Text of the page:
In Pakistan in 1977, Gen. Mohammed Zia ul-Haq staged a coup against Prime Minister Zulfiqar Ali Bhutto and executed him in 1979. This dark story was the inspiration for my novel “Shame.” The circumstances of my life have given me some understanding of the dictatorial cast of mind.

Extreme narcissism, detachment from reality, a fondness for sycophants and a distrust of truth-tellers, an obsession with how one is publicly portrayed, a hatred of journalists and the temperament of an out-of-control bulldozer: These are some of the characteristics.

President Trump is, temperamentally, a tinpot despot of this type. But he finds himself in charge of a country that has historically thought of itself — by no means always correctly — as being on the side of liberty. So far, with the collusion of the Republican Party, he has ruled more or less unchecked. Now an election looms, and he is unpopular, and flails about looking for a winning strategy. And if that means trampling over American freedoms, then so be it.

Second, a coterie of 89 former defense and military officials demonstrate all-party condemnation of the president's use of the military:

President Trump has given governors a stark choice: either end the protests that continue to demand equal justice under our laws, or expect that he will send active-duty military units into their states. While the Insurrection Act gives the president the legal authority to do so, this authority has been invoked only in the most extreme conditions when state or local authorities were overwhelmed and were unable to safeguard the rule of law. Historically, as Secretary Esper has pointed out, it has rightly been seen as a tool of last resort.

Beyond being unnecessary, using our military to quell protests across the country would also be unwise. This is not the mission our armed forces signed up for: They signed up to fight our nation’s enemies and to secure — not infringe upon — the rights and freedoms of their fellow Americans. In addition, putting our servicemen and women in the middle of politically charged domestic unrest risks undermining the apolitical nature of the military that is so essential to our democracy. It also risks diminishing Americans’ trust in our military — and thus America’s security — for years to come.

The members of our military are always ready to serve in our nation’s defense. But they must never be used to violate the rights of those they are sworn to protect.

Know hope.

Strange turns of IP law

First, four publishers have sued the Internet Archive for "mass copyright infringement" following IA temporarily suspending waiting lists on borrowing e-books:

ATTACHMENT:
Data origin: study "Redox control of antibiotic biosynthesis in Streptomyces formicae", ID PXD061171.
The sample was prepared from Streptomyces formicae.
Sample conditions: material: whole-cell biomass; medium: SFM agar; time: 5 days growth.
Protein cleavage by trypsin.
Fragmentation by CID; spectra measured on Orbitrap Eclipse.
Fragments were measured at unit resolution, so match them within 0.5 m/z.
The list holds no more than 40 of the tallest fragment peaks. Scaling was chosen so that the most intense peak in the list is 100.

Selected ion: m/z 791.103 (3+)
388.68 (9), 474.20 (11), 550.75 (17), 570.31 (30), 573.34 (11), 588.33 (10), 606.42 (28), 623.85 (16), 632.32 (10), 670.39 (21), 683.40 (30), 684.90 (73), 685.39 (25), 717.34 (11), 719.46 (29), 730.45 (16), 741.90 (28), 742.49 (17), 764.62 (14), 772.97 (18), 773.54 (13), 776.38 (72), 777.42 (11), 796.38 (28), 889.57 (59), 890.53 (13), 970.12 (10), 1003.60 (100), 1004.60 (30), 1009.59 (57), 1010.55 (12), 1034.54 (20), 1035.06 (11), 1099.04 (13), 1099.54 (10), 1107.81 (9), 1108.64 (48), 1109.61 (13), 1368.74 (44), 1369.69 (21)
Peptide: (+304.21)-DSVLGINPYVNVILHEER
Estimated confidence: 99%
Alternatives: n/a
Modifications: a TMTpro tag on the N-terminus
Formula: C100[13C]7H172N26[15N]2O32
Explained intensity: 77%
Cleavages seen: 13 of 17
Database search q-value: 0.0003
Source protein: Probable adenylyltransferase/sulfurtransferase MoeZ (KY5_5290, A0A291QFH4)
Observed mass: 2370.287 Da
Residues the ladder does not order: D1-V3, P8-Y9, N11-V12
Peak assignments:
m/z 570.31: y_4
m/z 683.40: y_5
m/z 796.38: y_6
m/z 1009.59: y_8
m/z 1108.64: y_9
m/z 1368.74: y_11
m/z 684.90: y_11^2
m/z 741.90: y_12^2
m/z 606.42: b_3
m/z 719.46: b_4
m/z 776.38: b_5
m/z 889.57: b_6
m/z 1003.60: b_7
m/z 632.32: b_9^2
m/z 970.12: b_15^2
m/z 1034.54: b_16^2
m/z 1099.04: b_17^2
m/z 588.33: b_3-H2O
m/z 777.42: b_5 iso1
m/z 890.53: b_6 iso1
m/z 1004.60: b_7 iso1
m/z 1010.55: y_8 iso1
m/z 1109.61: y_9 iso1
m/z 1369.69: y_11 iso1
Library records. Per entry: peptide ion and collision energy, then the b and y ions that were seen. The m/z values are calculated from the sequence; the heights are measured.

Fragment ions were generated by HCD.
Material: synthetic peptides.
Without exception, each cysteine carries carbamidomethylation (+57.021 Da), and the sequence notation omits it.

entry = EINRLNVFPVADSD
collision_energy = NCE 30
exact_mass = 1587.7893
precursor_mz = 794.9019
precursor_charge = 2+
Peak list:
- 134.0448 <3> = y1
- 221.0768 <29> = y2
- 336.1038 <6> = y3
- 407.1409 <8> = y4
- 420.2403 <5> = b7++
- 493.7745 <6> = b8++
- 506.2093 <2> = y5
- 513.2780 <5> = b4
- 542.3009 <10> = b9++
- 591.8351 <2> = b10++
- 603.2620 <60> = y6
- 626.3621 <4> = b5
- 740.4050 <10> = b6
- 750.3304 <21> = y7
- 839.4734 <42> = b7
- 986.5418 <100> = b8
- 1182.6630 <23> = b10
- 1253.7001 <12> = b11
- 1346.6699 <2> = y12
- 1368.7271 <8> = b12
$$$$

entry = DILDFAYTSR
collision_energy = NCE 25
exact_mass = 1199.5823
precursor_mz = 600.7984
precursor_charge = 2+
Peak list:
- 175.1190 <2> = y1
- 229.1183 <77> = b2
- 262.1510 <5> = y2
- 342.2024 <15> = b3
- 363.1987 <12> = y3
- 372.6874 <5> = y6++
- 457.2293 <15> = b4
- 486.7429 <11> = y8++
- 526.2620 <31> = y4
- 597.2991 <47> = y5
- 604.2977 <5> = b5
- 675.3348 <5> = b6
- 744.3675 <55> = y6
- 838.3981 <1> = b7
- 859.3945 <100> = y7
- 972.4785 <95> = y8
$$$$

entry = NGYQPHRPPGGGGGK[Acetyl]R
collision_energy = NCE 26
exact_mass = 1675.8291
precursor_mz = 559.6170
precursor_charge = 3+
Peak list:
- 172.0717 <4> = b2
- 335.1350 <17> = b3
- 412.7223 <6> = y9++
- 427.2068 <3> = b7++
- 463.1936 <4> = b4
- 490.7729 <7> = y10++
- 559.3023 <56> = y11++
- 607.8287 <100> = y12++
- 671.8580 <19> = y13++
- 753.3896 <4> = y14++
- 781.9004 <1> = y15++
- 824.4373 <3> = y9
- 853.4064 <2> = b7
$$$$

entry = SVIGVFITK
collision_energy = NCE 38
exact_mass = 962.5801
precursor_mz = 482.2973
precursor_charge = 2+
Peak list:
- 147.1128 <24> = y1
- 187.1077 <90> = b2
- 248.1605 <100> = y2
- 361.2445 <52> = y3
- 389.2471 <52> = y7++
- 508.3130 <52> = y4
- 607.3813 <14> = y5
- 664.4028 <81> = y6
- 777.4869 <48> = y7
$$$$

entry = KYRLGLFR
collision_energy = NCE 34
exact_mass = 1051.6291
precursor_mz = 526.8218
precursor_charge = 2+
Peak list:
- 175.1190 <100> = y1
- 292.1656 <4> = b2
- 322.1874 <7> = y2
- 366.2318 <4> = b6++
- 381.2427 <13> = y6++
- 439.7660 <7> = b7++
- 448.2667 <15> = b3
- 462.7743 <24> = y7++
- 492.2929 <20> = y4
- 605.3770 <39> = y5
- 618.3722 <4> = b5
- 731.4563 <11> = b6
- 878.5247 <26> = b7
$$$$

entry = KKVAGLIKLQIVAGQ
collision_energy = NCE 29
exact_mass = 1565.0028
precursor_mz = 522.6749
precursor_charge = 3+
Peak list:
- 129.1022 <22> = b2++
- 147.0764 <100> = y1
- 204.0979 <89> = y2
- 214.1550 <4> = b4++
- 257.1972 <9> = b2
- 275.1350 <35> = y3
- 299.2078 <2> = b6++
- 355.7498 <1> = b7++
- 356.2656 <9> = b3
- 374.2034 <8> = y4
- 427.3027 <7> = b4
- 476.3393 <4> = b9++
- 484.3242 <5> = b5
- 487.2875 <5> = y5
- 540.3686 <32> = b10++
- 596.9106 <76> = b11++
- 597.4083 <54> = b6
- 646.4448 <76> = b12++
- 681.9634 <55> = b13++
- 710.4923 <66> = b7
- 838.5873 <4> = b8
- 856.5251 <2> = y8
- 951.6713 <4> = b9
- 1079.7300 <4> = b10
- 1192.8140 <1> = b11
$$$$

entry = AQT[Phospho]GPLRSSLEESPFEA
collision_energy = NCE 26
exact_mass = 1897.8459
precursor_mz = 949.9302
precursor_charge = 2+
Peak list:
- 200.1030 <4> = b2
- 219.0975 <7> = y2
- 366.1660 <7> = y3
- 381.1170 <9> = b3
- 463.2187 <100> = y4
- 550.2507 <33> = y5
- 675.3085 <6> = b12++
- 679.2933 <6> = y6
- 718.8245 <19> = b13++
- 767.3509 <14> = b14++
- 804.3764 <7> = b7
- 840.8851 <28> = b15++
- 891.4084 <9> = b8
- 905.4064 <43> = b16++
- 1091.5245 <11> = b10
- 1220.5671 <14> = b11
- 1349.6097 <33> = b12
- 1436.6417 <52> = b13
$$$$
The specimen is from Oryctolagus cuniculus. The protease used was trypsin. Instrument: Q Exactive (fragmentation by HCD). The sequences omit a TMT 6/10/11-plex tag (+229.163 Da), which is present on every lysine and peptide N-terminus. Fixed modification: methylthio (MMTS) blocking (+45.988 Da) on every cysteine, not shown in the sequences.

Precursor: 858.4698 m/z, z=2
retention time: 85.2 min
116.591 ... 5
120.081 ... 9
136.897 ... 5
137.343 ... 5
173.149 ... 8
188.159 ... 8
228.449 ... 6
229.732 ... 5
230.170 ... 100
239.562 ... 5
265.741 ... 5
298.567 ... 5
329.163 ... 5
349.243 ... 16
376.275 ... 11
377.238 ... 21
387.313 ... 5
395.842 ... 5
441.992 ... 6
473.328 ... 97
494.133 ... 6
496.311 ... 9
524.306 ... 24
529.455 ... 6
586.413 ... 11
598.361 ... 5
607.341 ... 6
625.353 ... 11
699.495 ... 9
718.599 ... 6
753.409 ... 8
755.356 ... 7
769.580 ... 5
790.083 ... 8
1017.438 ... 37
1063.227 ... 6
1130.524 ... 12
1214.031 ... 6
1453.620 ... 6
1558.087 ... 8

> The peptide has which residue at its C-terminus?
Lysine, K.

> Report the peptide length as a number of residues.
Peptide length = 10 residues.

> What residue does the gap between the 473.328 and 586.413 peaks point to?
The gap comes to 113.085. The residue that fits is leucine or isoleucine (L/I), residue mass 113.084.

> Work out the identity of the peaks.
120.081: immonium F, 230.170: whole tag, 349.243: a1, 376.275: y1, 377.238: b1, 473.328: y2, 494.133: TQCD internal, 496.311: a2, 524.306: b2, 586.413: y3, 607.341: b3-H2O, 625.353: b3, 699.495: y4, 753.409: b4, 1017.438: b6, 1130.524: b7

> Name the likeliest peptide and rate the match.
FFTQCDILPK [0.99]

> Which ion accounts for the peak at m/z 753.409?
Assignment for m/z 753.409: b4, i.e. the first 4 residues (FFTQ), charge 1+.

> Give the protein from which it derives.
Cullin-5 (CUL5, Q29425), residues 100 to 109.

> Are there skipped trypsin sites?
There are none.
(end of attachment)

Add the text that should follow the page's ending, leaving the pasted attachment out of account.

The plaintiffs — John Wiley & Sons and three of the big five U.S. publishers, Hachette Book Group, HarperCollins and Penguin Random House — are trying to block the nonprofit group's operations and recover damages for scores of allegedly infringed works.

"Its goal of creating digital copies of books and providing them to whomever wants to download them reflects a profound misunderstanding of the costs of creating books, a profound lack of respect for the many contributors involved in the publication process, and a profound disregard of the boundaries and balance of core copyright principles," the publishers argued.

The Internet Archive didn't respond immediately to NPR's request for comment on Wednesday. But in a statement issued Monday, Brewster Kahle of the Internet Archive expressed the group's disappointment with the lawsuit.

"As a library, the Internet Archive acquires books and lends them, as libraries have always done. This supports publishing, authors and readers. Publishers suing libraries for lending books, in this case protected digitized versions, and while schools and libraries are closed, is not in anyone's interest," Kahle said. "We hope this can be resolved quickly."

Second, Netflix has defended a worldwide trademark on "Space Force," to the chagrin of the United States Space Force:

When Donald Trump has discussed the newest branch of the U.S. armed services, he struck a bellicose tone. "Space is a war-fighting domain just like the land, air and sea," the president told an audience of Marines in March 2018. Two years later, after Congress appropriated money for his vision for a Space Force, and Trump held an Oval Office ceremony to unveil the official flag of the unit, he added that it was high time the country moved to protect strategic American space infrastructure. "As you know, China, Russia, perhaps others, started off a lot sooner than us," Trump said.

But his administration has proven dovish when it comes to protecting the "Space Force" name itself. On May 29, Netflix premiered its comedy series Space Force, from The Office showrunner Greg Daniels and star Steve Carell. The U.S. military has done nothing to stop the streamer’s satirical take, nor could it thanks to the First Amendment. But less noticed is how around the globe, the streaming giant has outmaneuvered the U.S. government to secure trademark rights to "Space Force" in Europe, Australia, Mexico and elsewhere. Meanwhile, the Air Force merely owns a pending application for registration inside the United States based on an intent to use. Meaning that the feds have gotten a place in line but no confirmed trademark rights thus far.

That's not necessarily a problem. Netflix can produce a television series without confusing consumers, just as the military can train fighting astronauts without anyone mistakenly thinking the streamer is sponsoring such an academy.

Conflict potentially arises when trademark users begin trafficking in similar products. Imagine for a moment that a “Space Force” jumper begins appearing in retail stores. Who’s selling? The U.S. military or Netflix? Trademarks help clarify the source of goods and services.

I'll just stick with US Navy-branded goods—or just call them both "Bruce"—to avoid confusion.